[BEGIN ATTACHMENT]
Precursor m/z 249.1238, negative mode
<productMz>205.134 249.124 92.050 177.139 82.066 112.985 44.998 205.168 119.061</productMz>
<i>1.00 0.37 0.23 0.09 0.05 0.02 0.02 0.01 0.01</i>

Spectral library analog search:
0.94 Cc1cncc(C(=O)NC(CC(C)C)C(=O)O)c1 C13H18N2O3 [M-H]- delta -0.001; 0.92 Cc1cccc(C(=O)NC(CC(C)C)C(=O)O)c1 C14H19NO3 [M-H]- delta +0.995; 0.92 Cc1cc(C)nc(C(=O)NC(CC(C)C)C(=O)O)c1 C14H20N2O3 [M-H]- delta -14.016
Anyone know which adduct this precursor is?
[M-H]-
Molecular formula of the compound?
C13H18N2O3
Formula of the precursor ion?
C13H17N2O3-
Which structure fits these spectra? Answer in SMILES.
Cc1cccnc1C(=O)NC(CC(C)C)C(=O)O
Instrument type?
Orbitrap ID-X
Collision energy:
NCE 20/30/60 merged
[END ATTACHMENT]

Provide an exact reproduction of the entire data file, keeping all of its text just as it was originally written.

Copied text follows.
Precursor m/z 249.1238, negative mode
<productMz>205.134 249.124 92.050 177.139 82.066 112.985 44.998 205.168 119.061</productMz>
<i>1.00 0.37 0.23 0.09 0.05 0.02 0.02 0.01 0.01</i>

Spectral library analog search:
0.94 Cc1cncc(C(=O)NC(CC(C)C)C(=O)O)c1 C13H18N2O3 [M-H]- delta -0.001; 0.92 Cc1cccc(C(=O)NC(CC(C)C)C(=O)O)c1 C14H19NO3 [M-H]- delta +0.995; 0.92 Cc1cc(C)nc(C(=O)NC(CC(C)C)C(=O)O)c1 C14H20N2O3 [M-H]- delta -14.016
Anyone know which adduct this precursor is?
[M-H]-
Molecular formula of the compound?
C13H18N2O3
Formula of the precursor ion?
C13H17N2O3-
Which structure fits these spectra? Answer in SMILES.
Cc1cccnc1C(=O)NC(CC(C)C)C(=O)O
Instrument type?
Orbitrap ID-X
Collision energy:
NCE 20/30/60 merged